If you've been following our words here at Slixa, you know that we've never been big fans of snake-in-the-grass Kamala Harris. Back in January, we published an article detailing all of the ways that her policies surrounding sex work, and her stance on FOSTA/SESTA, ultimately harm and even sometime kill the most disenfranchised among us.

"To this end, Harris has not only been negligent of sex workers, she’s  also been an active antagonist. She is a proud proponent of FOSTA/SESTA;  she advocated for the anti-trafficking bill publicly. Equating sex  trafficking with sex work, she stated that “victims of sex trafficking  should be protected and have the ability to seek justice. That’s why,  from my earliest days as a prosecutor, I’ve led the fight against  Backpage and other sex trafficking platforms. And I am proud to support  the Stop Enabling Sex Traffickers Act, which will make it possible for  victims and state prosecutors to hold online sex traffickers  accountable.”

On the Topic of Sex Worker Rights, Kamala Harris May As Well Be Trump.

So when Harris announced on Tuesday that she's stepping down from the 2020 race, we couldn't have been happier to say good riddance.

Furthermore – and though we recognize that this may be optimistic given the lackluster response to FOSTA/SESTA given by all of the other 2020 Democratic candidates – it is entirely possible that Harris' resignation could signal to other politicians the dangers of being law-enforcement heavy in these political times.

The reasons for her resignation appear to be due to lacking a concentrated platform; her message is harmfully fragmented in a way that voters find disconcerting. From the Los Angeles Times: "After an initially dazzling debut, the charismatic former prosecutor had fallen hard from the top tier of Democratic candidates in recent months. Her  campaign flailed as funds dwindled, and reports of internal team discord kept making their way into the media. The freshman senator had quickly  become one of the highest-profile members of Congress, but it seemed that many voters still struggled to ascertain what, exactly, Harris stood for."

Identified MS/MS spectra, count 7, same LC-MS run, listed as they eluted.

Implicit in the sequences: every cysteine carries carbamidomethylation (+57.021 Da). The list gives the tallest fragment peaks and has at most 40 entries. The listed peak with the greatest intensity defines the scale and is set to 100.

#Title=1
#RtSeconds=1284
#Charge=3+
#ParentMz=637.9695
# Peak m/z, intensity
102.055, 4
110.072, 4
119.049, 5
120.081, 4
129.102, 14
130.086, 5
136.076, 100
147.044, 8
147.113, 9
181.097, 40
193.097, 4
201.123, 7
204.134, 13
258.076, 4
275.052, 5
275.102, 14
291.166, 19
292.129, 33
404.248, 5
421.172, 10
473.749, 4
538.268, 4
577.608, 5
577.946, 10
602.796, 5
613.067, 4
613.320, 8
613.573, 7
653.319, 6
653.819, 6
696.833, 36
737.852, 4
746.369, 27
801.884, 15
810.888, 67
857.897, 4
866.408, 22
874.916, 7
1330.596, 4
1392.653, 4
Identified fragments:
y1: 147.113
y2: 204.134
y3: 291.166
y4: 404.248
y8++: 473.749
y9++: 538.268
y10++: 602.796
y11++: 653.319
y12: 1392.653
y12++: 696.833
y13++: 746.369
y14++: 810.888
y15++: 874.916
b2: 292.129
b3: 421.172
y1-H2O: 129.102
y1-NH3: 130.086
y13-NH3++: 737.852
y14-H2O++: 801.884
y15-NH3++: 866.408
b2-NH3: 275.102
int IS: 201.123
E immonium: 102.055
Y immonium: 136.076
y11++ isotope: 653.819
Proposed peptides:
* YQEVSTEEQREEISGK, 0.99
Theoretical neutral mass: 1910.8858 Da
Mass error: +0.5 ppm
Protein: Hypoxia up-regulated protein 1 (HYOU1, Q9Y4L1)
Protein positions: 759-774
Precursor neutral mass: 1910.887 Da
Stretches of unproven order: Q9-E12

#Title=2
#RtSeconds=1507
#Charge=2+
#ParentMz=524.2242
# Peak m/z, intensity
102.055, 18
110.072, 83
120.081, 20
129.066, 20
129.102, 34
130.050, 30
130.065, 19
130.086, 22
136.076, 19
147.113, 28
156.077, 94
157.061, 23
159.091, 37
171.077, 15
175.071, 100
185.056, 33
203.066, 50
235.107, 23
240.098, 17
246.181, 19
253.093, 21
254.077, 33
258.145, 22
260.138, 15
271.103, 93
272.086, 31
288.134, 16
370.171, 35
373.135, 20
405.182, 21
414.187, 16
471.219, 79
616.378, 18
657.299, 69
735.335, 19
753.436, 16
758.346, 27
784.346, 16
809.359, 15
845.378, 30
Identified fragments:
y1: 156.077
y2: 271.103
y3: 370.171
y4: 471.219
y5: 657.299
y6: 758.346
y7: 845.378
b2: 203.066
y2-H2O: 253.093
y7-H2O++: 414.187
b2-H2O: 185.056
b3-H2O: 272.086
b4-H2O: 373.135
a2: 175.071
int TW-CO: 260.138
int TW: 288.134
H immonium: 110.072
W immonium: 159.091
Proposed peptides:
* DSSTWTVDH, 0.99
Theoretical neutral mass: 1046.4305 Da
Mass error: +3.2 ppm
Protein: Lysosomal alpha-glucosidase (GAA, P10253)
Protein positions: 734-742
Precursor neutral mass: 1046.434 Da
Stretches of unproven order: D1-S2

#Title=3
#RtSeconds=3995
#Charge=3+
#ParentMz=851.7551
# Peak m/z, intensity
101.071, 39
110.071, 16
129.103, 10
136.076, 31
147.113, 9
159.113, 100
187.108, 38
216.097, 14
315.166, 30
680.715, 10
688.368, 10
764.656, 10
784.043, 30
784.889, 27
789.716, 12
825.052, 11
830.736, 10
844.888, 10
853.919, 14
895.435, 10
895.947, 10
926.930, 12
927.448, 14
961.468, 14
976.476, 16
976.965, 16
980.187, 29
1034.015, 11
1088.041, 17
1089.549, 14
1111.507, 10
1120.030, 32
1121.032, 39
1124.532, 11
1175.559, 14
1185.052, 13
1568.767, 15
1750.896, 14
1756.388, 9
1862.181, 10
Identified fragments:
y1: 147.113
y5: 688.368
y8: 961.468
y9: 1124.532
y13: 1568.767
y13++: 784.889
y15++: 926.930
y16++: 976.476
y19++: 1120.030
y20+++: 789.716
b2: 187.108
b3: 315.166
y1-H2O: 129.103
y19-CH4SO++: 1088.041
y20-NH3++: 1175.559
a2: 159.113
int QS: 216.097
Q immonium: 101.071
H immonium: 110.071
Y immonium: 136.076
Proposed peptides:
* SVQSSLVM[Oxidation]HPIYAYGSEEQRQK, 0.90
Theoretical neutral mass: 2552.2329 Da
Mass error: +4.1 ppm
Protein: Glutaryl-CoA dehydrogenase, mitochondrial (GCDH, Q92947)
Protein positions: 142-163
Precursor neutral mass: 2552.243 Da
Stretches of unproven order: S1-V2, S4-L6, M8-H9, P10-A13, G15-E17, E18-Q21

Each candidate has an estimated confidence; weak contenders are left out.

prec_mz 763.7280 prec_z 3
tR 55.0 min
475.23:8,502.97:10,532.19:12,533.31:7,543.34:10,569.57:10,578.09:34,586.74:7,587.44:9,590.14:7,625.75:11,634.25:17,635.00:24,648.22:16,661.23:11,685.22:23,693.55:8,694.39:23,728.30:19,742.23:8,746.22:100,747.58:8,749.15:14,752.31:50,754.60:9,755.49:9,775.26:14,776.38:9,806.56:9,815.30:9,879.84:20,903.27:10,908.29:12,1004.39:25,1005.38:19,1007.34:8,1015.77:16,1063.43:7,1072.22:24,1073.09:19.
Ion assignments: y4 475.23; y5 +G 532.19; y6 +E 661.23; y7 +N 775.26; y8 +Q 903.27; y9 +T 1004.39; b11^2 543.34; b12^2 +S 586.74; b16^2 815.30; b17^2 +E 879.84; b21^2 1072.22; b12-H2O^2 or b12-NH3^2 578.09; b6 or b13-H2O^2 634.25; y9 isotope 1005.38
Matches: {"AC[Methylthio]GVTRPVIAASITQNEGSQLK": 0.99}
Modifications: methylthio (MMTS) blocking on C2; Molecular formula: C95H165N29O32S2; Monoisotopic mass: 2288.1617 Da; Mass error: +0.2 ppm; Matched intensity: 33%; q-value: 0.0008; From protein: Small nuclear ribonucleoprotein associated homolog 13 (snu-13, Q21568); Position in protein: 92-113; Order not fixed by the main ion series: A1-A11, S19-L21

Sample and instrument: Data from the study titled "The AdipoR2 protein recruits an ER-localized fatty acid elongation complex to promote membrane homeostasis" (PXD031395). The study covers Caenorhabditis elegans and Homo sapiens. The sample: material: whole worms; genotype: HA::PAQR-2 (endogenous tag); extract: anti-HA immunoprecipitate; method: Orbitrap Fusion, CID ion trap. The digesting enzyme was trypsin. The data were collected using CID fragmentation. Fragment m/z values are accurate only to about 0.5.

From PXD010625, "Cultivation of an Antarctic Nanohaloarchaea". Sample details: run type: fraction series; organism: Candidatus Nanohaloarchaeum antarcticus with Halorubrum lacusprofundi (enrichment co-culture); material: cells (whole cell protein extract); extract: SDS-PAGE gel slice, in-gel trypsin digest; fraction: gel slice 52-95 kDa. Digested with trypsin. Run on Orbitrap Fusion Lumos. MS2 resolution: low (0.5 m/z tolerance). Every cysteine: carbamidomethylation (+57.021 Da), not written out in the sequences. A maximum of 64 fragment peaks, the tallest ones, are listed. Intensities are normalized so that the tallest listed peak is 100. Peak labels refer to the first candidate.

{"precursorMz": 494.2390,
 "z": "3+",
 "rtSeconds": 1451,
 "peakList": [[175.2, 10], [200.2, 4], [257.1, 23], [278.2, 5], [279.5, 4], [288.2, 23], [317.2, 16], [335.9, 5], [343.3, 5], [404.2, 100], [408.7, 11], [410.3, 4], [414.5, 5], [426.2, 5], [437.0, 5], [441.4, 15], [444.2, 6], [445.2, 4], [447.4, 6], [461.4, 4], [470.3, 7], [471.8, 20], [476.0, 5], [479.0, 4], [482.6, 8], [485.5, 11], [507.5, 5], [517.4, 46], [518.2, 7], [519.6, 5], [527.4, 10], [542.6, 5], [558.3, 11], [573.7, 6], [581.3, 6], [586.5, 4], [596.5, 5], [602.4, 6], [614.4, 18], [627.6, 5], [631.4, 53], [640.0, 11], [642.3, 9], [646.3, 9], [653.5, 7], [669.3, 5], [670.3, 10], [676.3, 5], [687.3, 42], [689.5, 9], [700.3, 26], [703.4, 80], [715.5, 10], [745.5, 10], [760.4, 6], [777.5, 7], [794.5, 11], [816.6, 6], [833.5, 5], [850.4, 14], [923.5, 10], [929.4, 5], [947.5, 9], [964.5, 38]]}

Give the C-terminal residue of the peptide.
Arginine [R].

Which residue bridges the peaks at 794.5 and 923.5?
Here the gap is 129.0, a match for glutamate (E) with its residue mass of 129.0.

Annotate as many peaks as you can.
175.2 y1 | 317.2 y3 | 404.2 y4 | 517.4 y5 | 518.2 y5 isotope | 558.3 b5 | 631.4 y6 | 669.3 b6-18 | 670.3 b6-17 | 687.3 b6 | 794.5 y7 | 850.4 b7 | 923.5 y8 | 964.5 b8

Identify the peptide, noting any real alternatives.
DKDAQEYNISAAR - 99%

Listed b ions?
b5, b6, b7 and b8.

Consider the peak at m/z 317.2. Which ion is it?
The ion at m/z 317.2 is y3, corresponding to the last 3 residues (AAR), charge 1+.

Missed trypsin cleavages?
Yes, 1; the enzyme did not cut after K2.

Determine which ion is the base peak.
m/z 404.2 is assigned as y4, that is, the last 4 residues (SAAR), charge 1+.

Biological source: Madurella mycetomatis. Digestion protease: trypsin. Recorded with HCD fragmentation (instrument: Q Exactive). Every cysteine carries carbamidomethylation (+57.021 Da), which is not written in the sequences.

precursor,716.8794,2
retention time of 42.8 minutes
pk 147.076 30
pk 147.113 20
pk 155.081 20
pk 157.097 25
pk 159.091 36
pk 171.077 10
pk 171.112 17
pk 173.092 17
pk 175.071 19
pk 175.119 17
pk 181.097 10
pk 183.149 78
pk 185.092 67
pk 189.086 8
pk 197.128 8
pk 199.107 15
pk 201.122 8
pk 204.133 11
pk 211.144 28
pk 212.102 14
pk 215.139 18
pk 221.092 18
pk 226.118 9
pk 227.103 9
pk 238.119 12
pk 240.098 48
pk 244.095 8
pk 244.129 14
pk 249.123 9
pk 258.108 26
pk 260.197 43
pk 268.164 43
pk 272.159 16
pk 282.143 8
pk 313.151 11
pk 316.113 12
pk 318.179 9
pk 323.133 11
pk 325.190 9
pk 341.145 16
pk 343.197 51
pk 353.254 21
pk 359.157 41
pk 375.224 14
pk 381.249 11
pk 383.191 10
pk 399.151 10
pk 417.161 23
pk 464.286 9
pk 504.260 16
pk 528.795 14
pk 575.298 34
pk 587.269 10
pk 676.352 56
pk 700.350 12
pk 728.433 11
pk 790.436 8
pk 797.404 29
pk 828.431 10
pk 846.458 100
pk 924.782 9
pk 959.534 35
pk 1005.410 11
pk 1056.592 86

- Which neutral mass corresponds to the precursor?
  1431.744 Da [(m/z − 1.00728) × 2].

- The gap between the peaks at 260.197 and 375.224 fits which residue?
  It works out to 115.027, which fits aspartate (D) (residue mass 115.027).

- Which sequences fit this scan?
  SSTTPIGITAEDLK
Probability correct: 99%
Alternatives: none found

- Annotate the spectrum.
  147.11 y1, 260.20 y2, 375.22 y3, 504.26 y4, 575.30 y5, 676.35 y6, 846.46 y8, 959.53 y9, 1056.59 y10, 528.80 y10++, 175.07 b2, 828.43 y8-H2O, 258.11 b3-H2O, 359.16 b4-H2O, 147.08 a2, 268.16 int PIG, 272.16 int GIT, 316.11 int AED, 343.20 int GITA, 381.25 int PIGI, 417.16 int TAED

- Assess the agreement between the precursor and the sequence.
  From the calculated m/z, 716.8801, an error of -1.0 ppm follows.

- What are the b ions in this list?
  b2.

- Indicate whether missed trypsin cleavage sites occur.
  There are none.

Arguably, liberal American citizens seem to be striving for a strong, concrete voice that will serve to effectively dismantle Trump-era policies and clean up the very large mess that walking, talking tantrum of a human has created. But Harris, despite her background as a prosecutor and her strong talk of justice, just couldn't cut the mustard.

In fact, her prosecutor background seems to be hindering her path forward. After all, Harris has been criticized for her deep involvement with a broken justice system –especially insofar as it has impacted and harmed escorts, queer people, and people of color.

One could venture to say that now, more than ever, we need political leaders who will go out swinging for marginalized communities, rather than the wishy-washy 'will I won't I' attitudes of Harris and her people. And while mixing with law enforcement has historically been dangerous, even deadly, for all of the aforementioned communities, the one gleaming hope that Harris did seem to offer was the prospect of being able to change the system from inside the system. In the end, she didn't give voters enough confidence that this would be the direction she'd take, if elected.

There is much discussion about what actual routes Democratic politicians could take in order to be successful; after all, this is a time in which, while faced with a populist extremist, one must proceed with caution in order to avoid four more years. Moderate and/or centrist-leaning voters appear to hold a good deal of weight for this particular election, and many media outlets are reporting that this is the direction Dem candidates may need to go in if they hope to secure the vote.

From the New York Times: "As the Democratic Party has moved to the left, moderate voters have followed the trend on issues like gun control, climate change and wealth inequality. But on other questions,  such as military spending and abortion rights, they tend to hold  decidedly less progressive views than their liberal counterparts."

This moderate-leaning trend (or necessity, depending on where you fall in your personal viewpoints) could explain why there are currently no 2020 Democratic candidates who openly support sex workers. At the moment, all except Pete Buttigieg have expressed their clear support for FOSTA/SESTA, and the only reason Buttigieg's platform remains unclear is because he appears to have no actual clue what it is.

About FOSTA/SESTA: “It doesn’t sound like a good idea,” he told Out in February. “But I need to get more educated on it.”

As much as we'd like to creatively consider the ways candidates and politicians alike could support decrim and legalization in these moderate times, it appears that being pro FOSTA/SESTA is considered to be centrist way to go. To dive deeply into tackling the differences between trafficking and consenting work would be to swing too radical, and risk losing the vote.

Despite the fact that there doesn't seem to be a better alternative – at least in terms of policies around sex work – we're personally not sorry to see Kamala Harris go. Let's hope her newfound free time allows her to be a better Senator than she was a presidential candidate – and that she can learn from her mistakes.